Ihab Iskandar was born in Alexandria, Egypt, and grew up in San Diego.
He does not have memories of childhood sledding excursions or frigid mornings spent scraping ice from his windshield. So when Snowmageddon hit the District in early February 2010, dumping more than two feet of snow throughout the region, Iskandar wasn’t ready. “There’s no way a kid from California is going to be prepared for something like that,” he said.
He spent the night with a friend near his office in Reston and then unearthed his car to drive back to his apartment in Arlington County. When Iskandar arrived, he was at a loss. His reserved parking space was piled high with snow, and he had no shovel in his trunk. He drove from store to store looking for one, but every place was sold out.
Defeated, he returned to his apartment building and saw a young woman in a puffy jacket digging her own car out of the lot. Iskandar rolled down his window and asked whether he could help. Only when they were halfway through the job did he tell her the catch: He needed to borrow her shovel when they finished.
It seemed like a pretty good deal to Vanessa Zottig, an accountant who lived three floors down from Iskandar, now 31. “I just couldn’t believe his niceness, because I feel like you don’t get that around here,” she remembers. Zottig was also struck by Iskandar’s vibrant blue eyes, peeking out between his scarf and winter hat.
When they finished with her car, Zottig followed Iskandar to his. She helped mostly by keeping him company and tossing the occasional snowball in his direction.
“My first impression was that she just seemed like a really nice girl, and I really wanted to get to know her,” Iskandar recalls. “She just kind of glowed in her snow suit.”
As they finished their big dig, he asked for her number, using the excuse that his niece, who also lived in the building, would love to meet Zottig’s dog.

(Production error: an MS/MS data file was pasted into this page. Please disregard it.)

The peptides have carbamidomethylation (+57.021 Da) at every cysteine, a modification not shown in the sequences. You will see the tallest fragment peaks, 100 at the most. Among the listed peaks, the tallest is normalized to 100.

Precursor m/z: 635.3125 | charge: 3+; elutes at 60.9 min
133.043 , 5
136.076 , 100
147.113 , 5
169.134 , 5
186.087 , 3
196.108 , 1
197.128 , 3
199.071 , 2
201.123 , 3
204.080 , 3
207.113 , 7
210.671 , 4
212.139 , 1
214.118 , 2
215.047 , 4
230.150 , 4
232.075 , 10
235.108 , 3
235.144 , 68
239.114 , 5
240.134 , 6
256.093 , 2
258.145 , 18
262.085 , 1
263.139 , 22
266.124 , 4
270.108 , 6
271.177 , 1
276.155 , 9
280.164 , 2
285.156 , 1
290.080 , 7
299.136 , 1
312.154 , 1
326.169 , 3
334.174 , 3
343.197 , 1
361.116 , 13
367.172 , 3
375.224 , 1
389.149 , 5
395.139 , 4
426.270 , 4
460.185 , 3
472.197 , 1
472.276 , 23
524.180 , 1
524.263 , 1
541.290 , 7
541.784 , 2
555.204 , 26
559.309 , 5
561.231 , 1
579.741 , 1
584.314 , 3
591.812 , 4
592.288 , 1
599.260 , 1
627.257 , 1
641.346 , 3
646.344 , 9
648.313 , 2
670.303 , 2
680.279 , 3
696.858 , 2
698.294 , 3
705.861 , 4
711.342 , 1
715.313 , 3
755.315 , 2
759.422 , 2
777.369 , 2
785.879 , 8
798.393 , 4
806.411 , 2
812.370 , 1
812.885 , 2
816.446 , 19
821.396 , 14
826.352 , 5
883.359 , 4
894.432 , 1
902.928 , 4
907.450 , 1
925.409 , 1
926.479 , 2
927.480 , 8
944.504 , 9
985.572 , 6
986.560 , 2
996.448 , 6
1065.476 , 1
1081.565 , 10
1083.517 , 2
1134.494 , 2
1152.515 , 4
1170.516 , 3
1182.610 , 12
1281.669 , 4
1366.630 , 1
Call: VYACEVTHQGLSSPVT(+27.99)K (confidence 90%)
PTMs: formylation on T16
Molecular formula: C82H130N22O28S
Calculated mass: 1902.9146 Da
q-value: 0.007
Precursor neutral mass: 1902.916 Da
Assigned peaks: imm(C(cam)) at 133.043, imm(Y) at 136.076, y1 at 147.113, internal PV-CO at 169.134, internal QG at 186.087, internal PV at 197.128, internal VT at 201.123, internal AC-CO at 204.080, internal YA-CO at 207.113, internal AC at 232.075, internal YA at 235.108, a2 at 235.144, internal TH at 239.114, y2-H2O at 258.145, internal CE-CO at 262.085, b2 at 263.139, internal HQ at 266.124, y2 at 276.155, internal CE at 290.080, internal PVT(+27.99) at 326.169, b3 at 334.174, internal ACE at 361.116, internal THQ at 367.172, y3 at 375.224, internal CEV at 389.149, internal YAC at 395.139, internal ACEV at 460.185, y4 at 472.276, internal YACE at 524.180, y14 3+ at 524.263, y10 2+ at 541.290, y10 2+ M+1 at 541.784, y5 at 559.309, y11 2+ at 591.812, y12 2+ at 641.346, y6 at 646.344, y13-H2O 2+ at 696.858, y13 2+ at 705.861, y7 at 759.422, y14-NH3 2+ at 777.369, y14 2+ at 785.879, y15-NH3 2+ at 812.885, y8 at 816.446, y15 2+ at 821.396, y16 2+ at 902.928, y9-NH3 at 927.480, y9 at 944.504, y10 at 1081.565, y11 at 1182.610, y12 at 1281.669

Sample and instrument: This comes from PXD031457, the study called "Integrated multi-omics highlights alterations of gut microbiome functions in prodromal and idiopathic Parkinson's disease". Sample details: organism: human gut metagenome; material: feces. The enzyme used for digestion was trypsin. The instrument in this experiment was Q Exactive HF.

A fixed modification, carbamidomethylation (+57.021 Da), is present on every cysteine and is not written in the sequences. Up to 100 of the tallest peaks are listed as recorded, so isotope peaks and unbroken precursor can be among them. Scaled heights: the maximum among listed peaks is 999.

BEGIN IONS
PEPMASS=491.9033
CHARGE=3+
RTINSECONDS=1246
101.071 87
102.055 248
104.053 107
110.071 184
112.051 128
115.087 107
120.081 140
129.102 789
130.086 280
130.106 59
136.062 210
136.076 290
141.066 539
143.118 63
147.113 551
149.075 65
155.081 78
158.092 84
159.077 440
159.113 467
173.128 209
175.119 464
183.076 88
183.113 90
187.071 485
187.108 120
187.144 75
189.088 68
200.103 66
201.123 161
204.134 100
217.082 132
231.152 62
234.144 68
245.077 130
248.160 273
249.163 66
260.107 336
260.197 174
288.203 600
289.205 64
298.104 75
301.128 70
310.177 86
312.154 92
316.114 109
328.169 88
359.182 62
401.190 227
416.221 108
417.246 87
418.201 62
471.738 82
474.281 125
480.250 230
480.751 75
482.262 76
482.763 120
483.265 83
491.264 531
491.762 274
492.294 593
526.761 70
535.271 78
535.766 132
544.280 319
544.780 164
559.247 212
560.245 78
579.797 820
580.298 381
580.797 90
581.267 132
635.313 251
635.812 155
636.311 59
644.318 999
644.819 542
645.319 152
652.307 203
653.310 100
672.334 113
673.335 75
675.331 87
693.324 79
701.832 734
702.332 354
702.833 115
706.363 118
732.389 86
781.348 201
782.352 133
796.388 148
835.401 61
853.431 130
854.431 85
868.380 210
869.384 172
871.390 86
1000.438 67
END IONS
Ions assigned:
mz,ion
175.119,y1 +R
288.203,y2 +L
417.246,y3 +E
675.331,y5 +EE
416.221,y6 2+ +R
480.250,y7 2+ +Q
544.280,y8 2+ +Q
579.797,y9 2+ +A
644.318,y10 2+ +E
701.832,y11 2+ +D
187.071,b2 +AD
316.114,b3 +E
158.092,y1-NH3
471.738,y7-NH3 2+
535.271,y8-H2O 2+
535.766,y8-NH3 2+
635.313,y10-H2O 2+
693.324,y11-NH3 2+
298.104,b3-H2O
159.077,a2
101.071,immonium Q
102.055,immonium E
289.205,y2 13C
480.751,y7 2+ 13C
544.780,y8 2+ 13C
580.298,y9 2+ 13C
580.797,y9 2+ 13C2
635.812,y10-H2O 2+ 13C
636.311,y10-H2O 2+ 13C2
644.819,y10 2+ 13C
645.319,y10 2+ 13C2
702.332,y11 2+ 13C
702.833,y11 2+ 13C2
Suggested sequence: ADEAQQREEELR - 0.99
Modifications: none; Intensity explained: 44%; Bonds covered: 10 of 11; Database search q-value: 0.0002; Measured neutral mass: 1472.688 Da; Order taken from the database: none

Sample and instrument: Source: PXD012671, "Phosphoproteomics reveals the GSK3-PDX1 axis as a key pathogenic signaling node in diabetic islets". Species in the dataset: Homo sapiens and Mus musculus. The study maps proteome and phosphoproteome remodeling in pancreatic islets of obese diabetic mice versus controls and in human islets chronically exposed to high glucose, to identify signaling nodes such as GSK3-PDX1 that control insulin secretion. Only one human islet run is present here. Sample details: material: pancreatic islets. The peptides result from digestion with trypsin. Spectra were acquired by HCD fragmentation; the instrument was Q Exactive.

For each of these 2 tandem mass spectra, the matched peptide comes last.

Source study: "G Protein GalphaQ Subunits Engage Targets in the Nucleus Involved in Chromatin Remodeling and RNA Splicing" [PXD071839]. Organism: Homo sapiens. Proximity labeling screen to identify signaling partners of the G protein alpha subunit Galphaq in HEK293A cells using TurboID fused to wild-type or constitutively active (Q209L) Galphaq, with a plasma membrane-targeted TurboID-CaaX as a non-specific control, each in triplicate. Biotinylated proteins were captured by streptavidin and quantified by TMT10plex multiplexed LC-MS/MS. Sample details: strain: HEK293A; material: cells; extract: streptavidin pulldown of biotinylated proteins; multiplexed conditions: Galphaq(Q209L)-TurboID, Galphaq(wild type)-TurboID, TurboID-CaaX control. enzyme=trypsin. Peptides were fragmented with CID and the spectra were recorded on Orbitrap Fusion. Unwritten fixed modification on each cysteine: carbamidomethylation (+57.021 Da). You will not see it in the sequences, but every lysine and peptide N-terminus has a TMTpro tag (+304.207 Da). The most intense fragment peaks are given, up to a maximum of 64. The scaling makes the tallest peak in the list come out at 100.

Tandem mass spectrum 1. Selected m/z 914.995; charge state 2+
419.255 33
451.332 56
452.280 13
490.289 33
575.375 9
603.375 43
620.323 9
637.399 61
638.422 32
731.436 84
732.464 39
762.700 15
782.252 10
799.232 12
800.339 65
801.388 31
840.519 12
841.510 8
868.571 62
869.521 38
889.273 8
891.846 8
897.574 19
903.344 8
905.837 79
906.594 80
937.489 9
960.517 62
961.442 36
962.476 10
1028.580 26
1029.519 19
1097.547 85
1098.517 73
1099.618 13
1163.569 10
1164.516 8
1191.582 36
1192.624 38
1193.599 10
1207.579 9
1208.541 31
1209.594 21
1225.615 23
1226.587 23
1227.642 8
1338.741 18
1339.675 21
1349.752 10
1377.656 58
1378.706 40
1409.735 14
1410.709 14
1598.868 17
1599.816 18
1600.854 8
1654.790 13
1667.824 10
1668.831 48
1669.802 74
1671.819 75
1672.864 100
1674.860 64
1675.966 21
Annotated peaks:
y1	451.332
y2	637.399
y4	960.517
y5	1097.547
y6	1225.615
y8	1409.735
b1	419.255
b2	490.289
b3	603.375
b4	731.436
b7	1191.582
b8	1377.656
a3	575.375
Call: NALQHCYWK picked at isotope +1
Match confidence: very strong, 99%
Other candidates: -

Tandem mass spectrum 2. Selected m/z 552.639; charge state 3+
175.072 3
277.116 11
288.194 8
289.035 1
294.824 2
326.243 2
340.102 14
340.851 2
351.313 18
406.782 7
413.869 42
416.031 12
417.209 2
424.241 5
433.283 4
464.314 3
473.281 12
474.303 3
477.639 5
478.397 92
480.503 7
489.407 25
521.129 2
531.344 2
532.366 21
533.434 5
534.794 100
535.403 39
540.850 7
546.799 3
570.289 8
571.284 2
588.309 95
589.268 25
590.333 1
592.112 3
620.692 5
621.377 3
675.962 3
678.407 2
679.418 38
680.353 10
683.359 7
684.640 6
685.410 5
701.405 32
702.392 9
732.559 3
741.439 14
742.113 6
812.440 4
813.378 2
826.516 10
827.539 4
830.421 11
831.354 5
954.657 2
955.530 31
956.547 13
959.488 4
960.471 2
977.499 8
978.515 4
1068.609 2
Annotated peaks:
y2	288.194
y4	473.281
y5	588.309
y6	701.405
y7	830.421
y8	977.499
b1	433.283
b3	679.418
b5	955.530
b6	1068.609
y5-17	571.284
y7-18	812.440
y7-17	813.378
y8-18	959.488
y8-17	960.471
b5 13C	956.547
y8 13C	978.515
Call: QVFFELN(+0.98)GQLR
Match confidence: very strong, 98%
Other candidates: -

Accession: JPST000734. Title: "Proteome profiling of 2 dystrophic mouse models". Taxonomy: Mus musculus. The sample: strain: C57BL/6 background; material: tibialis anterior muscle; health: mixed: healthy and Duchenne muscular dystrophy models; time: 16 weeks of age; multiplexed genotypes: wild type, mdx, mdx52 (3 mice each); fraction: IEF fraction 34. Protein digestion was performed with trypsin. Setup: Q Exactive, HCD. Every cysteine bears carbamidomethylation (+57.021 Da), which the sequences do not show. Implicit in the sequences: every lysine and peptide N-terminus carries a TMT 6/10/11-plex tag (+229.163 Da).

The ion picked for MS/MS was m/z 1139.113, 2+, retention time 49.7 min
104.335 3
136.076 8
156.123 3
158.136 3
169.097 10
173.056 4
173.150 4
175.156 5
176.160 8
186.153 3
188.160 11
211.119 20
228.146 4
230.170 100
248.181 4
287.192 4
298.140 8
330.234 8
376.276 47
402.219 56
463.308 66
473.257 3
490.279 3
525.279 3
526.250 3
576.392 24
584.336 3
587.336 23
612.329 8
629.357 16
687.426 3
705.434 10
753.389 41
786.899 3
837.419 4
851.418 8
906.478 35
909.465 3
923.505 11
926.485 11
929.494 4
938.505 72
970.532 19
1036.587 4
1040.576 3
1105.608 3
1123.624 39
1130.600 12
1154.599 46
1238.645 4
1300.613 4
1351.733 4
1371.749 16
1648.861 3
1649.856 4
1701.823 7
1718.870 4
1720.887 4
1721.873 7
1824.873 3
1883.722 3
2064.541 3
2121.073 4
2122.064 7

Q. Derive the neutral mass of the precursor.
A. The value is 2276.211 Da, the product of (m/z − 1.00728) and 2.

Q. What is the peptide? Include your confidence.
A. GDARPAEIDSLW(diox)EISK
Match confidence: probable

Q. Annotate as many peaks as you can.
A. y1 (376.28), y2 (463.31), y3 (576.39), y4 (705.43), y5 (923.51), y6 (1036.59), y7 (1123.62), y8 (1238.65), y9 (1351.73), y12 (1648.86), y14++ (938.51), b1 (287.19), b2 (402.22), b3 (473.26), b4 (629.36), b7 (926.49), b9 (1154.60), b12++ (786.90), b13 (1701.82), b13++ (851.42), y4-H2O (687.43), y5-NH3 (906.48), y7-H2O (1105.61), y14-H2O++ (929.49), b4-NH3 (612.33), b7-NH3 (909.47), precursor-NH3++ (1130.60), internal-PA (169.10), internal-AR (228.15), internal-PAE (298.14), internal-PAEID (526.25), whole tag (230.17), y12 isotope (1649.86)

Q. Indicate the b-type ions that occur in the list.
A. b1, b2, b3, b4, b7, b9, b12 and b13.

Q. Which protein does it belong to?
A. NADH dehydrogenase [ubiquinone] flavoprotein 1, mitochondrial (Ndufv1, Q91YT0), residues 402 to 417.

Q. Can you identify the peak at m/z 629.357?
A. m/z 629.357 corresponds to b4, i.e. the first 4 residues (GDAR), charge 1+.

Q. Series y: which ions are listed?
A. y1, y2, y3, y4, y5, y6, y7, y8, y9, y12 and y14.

They traded text messages, and two days later Zottig brought Iskandar a plate of homemade cookies to thank him. They wound up having dinner and watching a movie together. “It was just a friendly thing,” says Zottig, also 31. “We couldn’t go anywhere because of the storm, so it was like, ‘Why not hang out with this person? He seems kind of nice.’ ”
They saw a lot of each other over the next two weeks, but both were wary of moving too quickly. “You hear these stories about people who meet who live in the same building and then it doesn’t end well,” Zottig says. “I was like: ‘I own this place. I can’t just move.’ ”
Toward the end of the month, Iskandar asked her on a real date — outside the building. They played darts at a sports bar in Shirlington and shared a kiss between rounds.
In the months that followed, they discovered that they were both adventurous, hardworking and devoted to their families. When Iskandar’s parents came to visit in June, he told Zottig he wanted her to meet them. She was the first girl he had ever introduced to his parents. “They were so happy,” he remembers. “She’s such a sweet girl. Everybody loves her.”
Since college, Iskandar had been working in the software industry, but without much passion for the field. Zottig nudged him to figure out what he really wanted to do. With her encouragement, he went back to school to become a physical therapist.
Seeing him work so hard prompted Zottig to try to pass the exam to become a certified public accountant. They became study partners and often huddled together in the library on nights and weekends.
By 2011, it became clear they were in it for the long haul. “We realized we had a lot of similar values and similar outlooks on life,” Zottig says. “I think that’s what really bonded us.”
Iskandar was raised Coptic Orthodox, one of the oldest forms of Christianity, and it was a hugely important part of his life. Zottig was raised Christian and in adulthood had shopped around for a church that really fit. She began attending services with Iskandar and was baptized into the religion last summer.
“If it had been a complete change in religion, I don’t know if I would have been that open,” she says. “But because it was just another form of Christianity that had a lot of similar beliefs, it was much easier.”
Last February, two years after they met, Iskandar picked Zottig up in a limo that toured around the monuments before dropping them off at the Georgetown waterfront. There, Iskandar dropped to one knee to propose. Within the next year, Zottig passed her CPA exam and Iskandar finished his degree.
On Feb. 9, the pair were married at St. Mark’s Coptic Orthodox Church in Fairfax. During the ceremony, much of which was sung, Zottig and Iskandar were robed in special vestments, anointed with oil and given crowns that signified they were becoming king and queen of their new family. That night, 105 friends and relatives toasted the couple at Waterford Receptions in Springfield.
“They say that the person you marry should make you a better person,” Zottig said before the wedding. “I think we both feel that. We’ve helped each other grow.”